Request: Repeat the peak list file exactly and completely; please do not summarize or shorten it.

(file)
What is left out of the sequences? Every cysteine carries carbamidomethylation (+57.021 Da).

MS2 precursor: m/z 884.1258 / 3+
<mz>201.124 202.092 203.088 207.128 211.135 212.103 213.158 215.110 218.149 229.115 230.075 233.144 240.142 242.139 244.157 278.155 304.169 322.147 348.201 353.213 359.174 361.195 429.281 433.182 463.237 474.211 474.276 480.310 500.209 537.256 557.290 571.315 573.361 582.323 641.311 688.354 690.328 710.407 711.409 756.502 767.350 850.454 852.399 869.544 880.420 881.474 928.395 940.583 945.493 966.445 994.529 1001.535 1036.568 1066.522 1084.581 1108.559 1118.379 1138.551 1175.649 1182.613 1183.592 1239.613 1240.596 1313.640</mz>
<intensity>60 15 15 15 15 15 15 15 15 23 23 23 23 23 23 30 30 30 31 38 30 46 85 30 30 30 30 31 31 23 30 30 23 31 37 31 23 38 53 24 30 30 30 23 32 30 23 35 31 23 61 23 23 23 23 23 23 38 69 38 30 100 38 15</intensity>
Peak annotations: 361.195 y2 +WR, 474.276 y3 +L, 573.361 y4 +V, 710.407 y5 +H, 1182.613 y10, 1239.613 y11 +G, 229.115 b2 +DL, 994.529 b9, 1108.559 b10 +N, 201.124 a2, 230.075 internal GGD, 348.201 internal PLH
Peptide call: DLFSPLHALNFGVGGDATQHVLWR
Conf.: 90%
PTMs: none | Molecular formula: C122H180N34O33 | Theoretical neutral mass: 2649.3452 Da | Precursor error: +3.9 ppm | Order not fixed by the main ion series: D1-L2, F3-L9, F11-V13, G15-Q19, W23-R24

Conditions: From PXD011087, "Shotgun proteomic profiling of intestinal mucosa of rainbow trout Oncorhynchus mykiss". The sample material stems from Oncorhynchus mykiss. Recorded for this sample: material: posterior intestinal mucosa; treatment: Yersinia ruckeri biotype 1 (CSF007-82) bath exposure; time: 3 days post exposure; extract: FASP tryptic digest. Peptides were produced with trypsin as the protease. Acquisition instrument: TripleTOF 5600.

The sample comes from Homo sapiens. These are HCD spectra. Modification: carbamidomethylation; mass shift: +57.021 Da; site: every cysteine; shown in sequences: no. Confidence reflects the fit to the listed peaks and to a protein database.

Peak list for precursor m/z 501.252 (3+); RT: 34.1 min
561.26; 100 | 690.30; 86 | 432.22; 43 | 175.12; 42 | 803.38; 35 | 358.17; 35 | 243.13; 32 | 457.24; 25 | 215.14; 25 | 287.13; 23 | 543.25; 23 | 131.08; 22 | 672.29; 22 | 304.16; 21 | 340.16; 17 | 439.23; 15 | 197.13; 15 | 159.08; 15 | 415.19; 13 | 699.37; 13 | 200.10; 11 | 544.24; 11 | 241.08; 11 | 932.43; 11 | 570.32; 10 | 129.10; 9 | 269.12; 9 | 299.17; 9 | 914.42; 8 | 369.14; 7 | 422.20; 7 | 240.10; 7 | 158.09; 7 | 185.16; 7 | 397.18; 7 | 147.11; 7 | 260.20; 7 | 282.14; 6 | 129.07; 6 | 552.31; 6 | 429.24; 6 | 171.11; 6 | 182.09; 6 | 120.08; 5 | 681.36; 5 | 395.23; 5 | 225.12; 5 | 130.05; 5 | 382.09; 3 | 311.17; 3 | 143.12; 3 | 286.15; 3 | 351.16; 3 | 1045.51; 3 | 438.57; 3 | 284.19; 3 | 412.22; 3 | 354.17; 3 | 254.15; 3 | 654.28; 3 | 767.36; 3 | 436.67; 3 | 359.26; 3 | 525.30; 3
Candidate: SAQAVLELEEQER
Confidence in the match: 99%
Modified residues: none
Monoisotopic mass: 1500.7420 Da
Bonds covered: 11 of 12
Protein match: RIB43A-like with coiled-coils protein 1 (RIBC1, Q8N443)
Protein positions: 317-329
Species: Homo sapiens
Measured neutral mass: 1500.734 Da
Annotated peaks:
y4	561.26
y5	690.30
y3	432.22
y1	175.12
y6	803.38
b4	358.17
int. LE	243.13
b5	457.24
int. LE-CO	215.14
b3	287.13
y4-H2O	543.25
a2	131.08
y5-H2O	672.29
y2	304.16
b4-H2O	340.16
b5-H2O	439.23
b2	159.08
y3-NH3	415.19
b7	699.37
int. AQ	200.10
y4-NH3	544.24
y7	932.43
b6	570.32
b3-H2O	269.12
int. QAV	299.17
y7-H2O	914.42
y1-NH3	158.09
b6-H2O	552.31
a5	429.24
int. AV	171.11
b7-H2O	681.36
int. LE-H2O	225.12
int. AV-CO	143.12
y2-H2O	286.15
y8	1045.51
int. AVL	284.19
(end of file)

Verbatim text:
What is left out of the sequences? Every cysteine carries carbamidomethylation (+57.021 Da).

MS2 precursor: m/z 884.1258 / 3+
<mz>201.124 202.092 203.088 207.128 211.135 212.103 213.158 215.110 218.149 229.115 230.075 233.144 240.142 242.139 244.157 278.155 304.169 322.147 348.201 353.213 359.174 361.195 429.281 433.182 463.237 474.211 474.276 480.310 500.209 537.256 557.290 571.315 573.361 582.323 641.311 688.354 690.328 710.407 711.409 756.502 767.350 850.454 852.399 869.544 880.420 881.474 928.395 940.583 945.493 966.445 994.529 1001.535 1036.568 1066.522 1084.581 1108.559 1118.379 1138.551 1175.649 1182.613 1183.592 1239.613 1240.596 1313.640</mz>
<intensity>60 15 15 15 15 15 15 15 15 23 23 23 23 23 23 30 30 30 31 38 30 46 85 30 30 30 30 31 31 23 30 30 23 31 37 31 23 38 53 24 30 30 30 23 32 30 23 35 31 23 61 23 23 23 23 23 23 38 69 38 30 100 38 15</intensity>
Peak annotations: 361.195 y2 +WR, 474.276 y3 +L, 573.361 y4 +V, 710.407 y5 +H, 1182.613 y10, 1239.613 y11 +G, 229.115 b2 +DL, 994.529 b9, 1108.559 b10 +N, 201.124 a2, 230.075 internal GGD, 348.201 internal PLH
Peptide call: DLFSPLHALNFGVGGDATQHVLWR
Conf.: 90%
PTMs: none | Molecular formula: C122H180N34O33 | Theoretical neutral mass: 2649.3452 Da | Precursor error: +3.9 ppm | Order not fixed by the main ion series: D1-L2, F3-L9, F11-V13, G15-Q19, W23-R24

Conditions: From PXD011087, "Shotgun proteomic profiling of intestinal mucosa of rainbow trout Oncorhynchus mykiss". The sample material stems from Oncorhynchus mykiss. Recorded for this sample: material: posterior intestinal mucosa; treatment: Yersinia ruckeri biotype 1 (CSF007-82) bath exposure; time: 3 days post exposure; extract: FASP tryptic digest. Peptides were produced with trypsin as the protease. Acquisition instrument: TripleTOF 5600.

The sample comes from Homo sapiens. These are HCD spectra. Modification: carbamidomethylation; mass shift: +57.021 Da; site: every cysteine; shown in sequences: no. Confidence reflects the fit to the listed peaks and to a protein database.

Peak list for precursor m/z 501.252 (3+); RT: 34.1 min
561.26; 100 | 690.30; 86 | 432.22; 43 | 175.12; 42 | 803.38; 35 | 358.17; 35 | 243.13; 32 | 457.24; 25 | 215.14; 25 | 287.13; 23 | 543.25; 23 | 131.08; 22 | 672.29; 22 | 304.16; 21 | 340.16; 17 | 439.23; 15 | 197.13; 15 | 159.08; 15 | 415.19; 13 | 699.37; 13 | 200.10; 11 | 544.24; 11 | 241.08; 11 | 932.43; 11 | 570.32; 10 | 129.10; 9 | 269.12; 9 | 299.17; 9 | 914.42; 8 | 369.14; 7 | 422.20; 7 | 240.10; 7 | 158.09; 7 | 185.16; 7 | 397.18; 7 | 147.11; 7 | 260.20; 7 | 282.14; 6 | 129.07; 6 | 552.31; 6 | 429.24; 6 | 171.11; 6 | 182.09; 6 | 120.08; 5 | 681.36; 5 | 395.23; 5 | 225.12; 5 | 130.05; 5 | 382.09; 3 | 311.17; 3 | 143.12; 3 | 286.15; 3 | 351.16; 3 | 1045.51; 3 | 438.57; 3 | 284.19; 3 | 412.22; 3 | 354.17; 3 | 254.15; 3 | 654.28; 3 | 767.36; 3 | 436.67; 3 | 359.26; 3 | 525.30; 3
Candidate: SAQAVLELEEQER
Confidence in the match: 99%
Modified residues: none
Monoisotopic mass: 1500.7420 Da
Bonds covered: 11 of 12
Protein match: RIB43A-like with coiled-coils protein 1 (RIBC1, Q8N443)
Protein positions: 317-329
Species: Homo sapiens
Measured neutral mass: 1500.734 Da
Annotated peaks:
y4	561.26
y5	690.30
y3	432.22
y1	175.12
y6	803.38
b4	358.17
int. LE	243.13
b5	457.24
int. LE-CO	215.14
b3	287.13
y4-H2O	543.25
a2	131.08
y5-H2O	672.29
y2	304.16
b4-H2O	340.16
b5-H2O	439.23
b2	159.08
y3-NH3	415.19
b7	699.37
int. AQ	200.10
y4-NH3	544.24
y7	932.43
b6	570.32
b3-H2O	269.12
int. QAV	299.17
y7-H2O	914.42
y1-NH3	158.09
b6-H2O	552.31
a5	429.24
int. AV	171.11
b7-H2O	681.36
int. LE-H2O	225.12
int. AV-CO	143.12
y2-H2O	286.15
y8	1045.51
int. AVL	284.19